Whether we like it or not, print, whether in book form, or as magazines and newspapers is going the way of the dinosaur.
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Old October 23rd, 2017, 11:45 AM   #54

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Actually, I now find real books too limiting and less comfortable to handle when reading than a tablet.
Given a choice I prefer reading from a 24" wide screen monitor that I have oriented sideways.
That's certainly a unique way to do it, lol.

My favorite way to read is curled up in my bowl chair with my Kindle in one hand, hot tea in the other, and the cat snuggled on my lap.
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Old October 23rd, 2017, 12:27 PM   #55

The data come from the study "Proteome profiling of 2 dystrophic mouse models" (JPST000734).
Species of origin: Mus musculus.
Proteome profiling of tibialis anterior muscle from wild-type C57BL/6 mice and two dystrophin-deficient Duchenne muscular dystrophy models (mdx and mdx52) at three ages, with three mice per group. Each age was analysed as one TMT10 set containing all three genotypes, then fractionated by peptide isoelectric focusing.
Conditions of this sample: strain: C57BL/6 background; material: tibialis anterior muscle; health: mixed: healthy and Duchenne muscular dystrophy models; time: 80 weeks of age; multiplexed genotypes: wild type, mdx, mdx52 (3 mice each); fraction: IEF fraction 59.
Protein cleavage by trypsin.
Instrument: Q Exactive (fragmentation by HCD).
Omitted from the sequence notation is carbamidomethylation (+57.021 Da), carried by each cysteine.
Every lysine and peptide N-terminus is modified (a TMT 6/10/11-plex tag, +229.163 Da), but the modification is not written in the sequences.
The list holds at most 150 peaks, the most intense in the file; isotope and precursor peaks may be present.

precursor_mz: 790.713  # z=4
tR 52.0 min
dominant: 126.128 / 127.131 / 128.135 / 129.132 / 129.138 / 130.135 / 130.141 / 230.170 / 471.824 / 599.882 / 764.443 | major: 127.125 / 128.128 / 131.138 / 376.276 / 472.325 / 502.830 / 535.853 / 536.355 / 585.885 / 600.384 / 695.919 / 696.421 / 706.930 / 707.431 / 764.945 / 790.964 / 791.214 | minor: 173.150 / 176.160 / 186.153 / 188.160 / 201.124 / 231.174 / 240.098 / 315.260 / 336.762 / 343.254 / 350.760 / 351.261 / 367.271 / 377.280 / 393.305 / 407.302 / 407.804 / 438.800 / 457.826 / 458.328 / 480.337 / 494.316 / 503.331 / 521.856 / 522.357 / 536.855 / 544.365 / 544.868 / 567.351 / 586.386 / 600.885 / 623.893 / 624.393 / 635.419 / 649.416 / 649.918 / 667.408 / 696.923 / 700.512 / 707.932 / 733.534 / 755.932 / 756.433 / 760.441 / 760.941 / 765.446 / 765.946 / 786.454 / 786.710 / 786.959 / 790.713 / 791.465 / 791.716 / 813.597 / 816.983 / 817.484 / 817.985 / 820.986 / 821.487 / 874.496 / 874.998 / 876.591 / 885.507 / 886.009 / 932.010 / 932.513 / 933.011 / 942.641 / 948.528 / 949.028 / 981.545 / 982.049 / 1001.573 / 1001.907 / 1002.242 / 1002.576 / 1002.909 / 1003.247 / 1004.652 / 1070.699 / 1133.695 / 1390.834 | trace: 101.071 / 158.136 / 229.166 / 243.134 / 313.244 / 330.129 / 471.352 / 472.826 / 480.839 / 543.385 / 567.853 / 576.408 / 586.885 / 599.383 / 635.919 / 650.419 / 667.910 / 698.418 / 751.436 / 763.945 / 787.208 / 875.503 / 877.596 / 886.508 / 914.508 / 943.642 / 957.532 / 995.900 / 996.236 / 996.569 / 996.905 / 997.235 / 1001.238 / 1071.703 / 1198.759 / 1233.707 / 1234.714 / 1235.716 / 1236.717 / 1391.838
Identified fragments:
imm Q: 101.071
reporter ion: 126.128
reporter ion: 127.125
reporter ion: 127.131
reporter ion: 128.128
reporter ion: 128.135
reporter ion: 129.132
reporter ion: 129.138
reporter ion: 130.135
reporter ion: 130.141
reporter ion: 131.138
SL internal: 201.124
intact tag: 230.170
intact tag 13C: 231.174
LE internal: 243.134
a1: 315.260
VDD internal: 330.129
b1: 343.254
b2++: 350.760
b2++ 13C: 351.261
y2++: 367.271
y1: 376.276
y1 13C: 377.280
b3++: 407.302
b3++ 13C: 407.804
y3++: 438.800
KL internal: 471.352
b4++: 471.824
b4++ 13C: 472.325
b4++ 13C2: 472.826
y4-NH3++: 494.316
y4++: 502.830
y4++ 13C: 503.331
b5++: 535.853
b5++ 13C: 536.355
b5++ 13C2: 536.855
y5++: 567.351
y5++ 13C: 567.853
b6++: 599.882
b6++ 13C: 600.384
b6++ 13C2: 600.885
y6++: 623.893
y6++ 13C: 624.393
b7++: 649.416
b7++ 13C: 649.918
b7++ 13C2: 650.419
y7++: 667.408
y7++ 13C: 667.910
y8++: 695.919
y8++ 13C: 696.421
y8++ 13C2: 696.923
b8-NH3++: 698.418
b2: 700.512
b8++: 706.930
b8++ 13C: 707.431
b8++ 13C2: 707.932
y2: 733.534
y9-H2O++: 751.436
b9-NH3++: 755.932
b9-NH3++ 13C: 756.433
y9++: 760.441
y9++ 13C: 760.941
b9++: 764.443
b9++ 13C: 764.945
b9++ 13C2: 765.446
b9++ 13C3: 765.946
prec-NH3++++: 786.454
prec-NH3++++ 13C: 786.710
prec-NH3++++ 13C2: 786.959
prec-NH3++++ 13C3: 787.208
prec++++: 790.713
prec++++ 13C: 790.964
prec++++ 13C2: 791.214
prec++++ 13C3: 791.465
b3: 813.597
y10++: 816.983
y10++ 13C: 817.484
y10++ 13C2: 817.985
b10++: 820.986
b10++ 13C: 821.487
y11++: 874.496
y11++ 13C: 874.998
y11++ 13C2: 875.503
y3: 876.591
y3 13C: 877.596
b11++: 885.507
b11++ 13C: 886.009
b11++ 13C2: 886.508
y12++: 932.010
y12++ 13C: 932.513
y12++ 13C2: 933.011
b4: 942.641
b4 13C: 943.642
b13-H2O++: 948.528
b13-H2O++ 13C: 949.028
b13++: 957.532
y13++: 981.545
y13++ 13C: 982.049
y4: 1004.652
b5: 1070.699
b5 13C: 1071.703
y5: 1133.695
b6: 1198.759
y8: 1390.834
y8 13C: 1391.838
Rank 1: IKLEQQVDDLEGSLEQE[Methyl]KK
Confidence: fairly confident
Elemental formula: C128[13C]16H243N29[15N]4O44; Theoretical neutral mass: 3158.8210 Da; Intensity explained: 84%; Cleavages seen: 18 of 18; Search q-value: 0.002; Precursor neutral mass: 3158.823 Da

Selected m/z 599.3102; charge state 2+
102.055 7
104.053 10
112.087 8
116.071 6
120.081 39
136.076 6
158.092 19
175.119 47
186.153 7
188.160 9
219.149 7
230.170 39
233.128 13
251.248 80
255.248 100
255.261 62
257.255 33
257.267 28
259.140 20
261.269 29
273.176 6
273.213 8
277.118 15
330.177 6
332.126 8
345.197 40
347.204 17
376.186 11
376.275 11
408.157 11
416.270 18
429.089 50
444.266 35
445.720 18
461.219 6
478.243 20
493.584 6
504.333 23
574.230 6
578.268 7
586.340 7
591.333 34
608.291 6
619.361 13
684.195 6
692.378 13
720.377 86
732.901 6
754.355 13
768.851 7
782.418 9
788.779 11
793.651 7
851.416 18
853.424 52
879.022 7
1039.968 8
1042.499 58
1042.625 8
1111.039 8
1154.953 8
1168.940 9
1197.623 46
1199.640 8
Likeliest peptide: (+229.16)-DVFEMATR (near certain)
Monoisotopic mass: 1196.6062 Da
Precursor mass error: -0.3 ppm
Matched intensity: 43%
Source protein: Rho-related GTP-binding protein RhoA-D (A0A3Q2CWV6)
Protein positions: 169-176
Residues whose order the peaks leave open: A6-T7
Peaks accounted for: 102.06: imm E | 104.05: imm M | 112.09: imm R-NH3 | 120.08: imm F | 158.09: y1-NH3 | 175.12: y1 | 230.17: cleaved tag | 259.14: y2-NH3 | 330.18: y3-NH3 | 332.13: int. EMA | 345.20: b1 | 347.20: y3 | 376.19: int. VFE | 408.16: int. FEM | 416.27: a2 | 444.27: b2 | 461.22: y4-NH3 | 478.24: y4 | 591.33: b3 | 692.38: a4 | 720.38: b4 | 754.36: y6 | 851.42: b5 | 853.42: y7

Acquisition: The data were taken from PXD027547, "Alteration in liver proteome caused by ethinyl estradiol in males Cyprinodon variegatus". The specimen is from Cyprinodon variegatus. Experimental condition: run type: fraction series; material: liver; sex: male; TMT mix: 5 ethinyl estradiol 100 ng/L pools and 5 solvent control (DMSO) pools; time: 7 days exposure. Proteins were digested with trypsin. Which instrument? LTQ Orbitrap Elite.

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The big problem with Kindle is that the maps are practically useless - so small that even with a magnifying glass I can see ziltch.

Why can't they adopt technology which allows the user to expand the map?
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Old October 23rd, 2017, 12:29 PM   #56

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Amazon has purposely suppressed book prices.
Maybe with self published ebooks, but Amazon doesn't control the prices of Kindle ebooks from big publishers. Publishers set the price. You'll see on the right under the price it says "Price set by seller" whenever it's from a big publisher. For a couple years, publishers and Apple were actually conspiring to raise ebook prices across the board, so including at retailers like Amazon. Fortunately, the DOJ stepped in and took care of it, publishers and Apple were forced to give ebook customers partial refunds, reduce ebook prices, etc. So they are now more reasonably priced.